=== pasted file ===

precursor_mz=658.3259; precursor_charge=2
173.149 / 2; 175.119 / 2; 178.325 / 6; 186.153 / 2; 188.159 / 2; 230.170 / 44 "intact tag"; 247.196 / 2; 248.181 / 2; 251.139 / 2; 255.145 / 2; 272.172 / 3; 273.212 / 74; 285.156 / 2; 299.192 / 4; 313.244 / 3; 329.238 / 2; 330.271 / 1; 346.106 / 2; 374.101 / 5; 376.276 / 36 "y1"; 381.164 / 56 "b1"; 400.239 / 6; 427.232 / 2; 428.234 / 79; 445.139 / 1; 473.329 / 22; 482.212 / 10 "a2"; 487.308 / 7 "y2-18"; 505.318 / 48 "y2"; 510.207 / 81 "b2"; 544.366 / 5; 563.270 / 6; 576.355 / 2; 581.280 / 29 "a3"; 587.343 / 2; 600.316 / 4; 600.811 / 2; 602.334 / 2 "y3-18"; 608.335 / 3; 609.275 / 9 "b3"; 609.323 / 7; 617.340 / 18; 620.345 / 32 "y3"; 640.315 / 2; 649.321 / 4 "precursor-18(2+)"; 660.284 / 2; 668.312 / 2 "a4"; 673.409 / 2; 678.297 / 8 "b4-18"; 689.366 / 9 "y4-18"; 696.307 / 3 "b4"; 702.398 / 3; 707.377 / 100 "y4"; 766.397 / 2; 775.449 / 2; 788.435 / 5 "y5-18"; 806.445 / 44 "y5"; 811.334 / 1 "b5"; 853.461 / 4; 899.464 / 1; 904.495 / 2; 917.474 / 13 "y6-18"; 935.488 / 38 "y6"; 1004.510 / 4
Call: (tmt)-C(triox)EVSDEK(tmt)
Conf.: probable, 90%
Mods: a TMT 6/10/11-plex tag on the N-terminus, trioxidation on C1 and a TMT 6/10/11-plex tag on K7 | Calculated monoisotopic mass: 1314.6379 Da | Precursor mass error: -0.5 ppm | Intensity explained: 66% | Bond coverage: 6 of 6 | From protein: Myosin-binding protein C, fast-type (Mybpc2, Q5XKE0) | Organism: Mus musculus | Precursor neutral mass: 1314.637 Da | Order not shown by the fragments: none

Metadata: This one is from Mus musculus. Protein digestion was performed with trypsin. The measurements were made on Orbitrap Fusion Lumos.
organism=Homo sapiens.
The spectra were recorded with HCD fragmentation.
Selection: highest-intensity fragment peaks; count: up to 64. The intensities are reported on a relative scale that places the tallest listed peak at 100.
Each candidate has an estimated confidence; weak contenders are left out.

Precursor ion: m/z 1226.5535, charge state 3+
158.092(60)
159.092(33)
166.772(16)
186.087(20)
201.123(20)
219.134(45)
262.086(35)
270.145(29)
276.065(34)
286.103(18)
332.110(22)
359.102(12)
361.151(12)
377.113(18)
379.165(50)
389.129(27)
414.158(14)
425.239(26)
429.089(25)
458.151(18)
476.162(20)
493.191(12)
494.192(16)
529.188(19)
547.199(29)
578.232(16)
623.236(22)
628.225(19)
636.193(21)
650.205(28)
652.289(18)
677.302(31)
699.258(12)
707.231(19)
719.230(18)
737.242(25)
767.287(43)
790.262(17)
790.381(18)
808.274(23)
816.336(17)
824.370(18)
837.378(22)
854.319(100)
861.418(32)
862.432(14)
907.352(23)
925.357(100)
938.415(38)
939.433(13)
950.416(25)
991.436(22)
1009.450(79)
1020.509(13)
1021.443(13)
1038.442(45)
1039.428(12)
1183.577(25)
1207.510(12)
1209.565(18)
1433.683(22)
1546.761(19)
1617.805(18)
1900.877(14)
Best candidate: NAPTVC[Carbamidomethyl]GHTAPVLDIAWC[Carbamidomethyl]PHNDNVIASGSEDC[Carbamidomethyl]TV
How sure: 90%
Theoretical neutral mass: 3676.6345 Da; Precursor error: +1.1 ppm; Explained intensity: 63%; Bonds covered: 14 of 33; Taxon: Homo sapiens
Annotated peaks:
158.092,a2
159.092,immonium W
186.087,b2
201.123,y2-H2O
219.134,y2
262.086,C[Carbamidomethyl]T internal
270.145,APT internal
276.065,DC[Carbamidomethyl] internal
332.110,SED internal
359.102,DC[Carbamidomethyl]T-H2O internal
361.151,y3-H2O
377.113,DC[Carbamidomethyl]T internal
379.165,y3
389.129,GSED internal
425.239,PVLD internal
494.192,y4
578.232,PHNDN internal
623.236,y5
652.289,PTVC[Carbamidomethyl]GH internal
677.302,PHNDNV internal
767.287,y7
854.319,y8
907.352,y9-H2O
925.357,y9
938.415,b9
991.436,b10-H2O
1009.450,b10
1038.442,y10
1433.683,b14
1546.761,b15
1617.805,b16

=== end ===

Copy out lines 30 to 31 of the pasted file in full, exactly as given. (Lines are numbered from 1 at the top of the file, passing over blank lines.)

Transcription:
429.089(25)
458.151(18)